Web site accessibility
In the UK, the The Disability Discrimination Act (DDA) requires that companies make reasonable adjustments for disabled people to get access to their services. The key points of the DDA are:
- Since December 1996 it has been unlawful to treat disabled people less favourably than other people for a reason related to their disability
- Since October 1999 companies have had to make reasonable adjustments for disabled people to access their services
- Since October 2004 companies have had to make reasonable adjustments to the physical features of their premises to overcome physical barriers to access
The DDA does not specifically mention what actions web site developers should take to ensure they comply with the act. However, the W3C does publish guidelines and these set the standard by which accessibility is judged. Regardless of the requirements of the law it makes good business sense to ensure your web site is accessible. It shows that your organisation is responsible and caring. It makes your site more search-engine friendly. And it ensures your web site is available to the huge potential audience of disabled people. In short, if you haven't assessed whether your web site follows accessibility guidleines you are legally exposed, and you're at a commercial disadvantage.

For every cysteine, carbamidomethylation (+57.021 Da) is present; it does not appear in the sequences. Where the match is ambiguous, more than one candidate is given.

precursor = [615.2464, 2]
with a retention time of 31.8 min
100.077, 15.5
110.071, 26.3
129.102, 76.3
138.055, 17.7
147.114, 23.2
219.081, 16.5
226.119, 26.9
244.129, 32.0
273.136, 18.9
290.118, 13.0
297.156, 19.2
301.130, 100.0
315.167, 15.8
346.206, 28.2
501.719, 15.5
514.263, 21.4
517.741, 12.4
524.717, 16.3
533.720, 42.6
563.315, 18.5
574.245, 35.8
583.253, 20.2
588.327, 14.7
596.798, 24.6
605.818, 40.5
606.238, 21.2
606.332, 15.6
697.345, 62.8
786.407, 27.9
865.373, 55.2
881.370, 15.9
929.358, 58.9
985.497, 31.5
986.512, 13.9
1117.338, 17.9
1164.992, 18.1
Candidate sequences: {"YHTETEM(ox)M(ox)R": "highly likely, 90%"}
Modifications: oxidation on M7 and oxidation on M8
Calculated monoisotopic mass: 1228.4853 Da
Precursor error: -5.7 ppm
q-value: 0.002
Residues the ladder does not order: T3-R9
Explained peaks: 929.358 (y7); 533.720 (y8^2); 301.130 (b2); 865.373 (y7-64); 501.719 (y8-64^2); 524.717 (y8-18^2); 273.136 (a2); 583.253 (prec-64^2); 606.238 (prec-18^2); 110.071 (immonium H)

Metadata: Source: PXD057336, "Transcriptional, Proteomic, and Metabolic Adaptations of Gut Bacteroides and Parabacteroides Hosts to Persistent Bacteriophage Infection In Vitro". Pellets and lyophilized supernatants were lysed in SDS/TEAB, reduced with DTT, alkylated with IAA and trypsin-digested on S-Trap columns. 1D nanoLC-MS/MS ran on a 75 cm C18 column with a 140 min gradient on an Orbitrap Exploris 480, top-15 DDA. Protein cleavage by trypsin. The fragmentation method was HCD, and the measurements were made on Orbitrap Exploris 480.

At RedLeaf we take accessibility seriously. We have extensive experience of assessing and testing websites, and providing practical solutions for improving their accessibility. When we undertake work on your web site, accessibility and usability will be at the forefront of our thinking.
Call us on 0845 226 3 228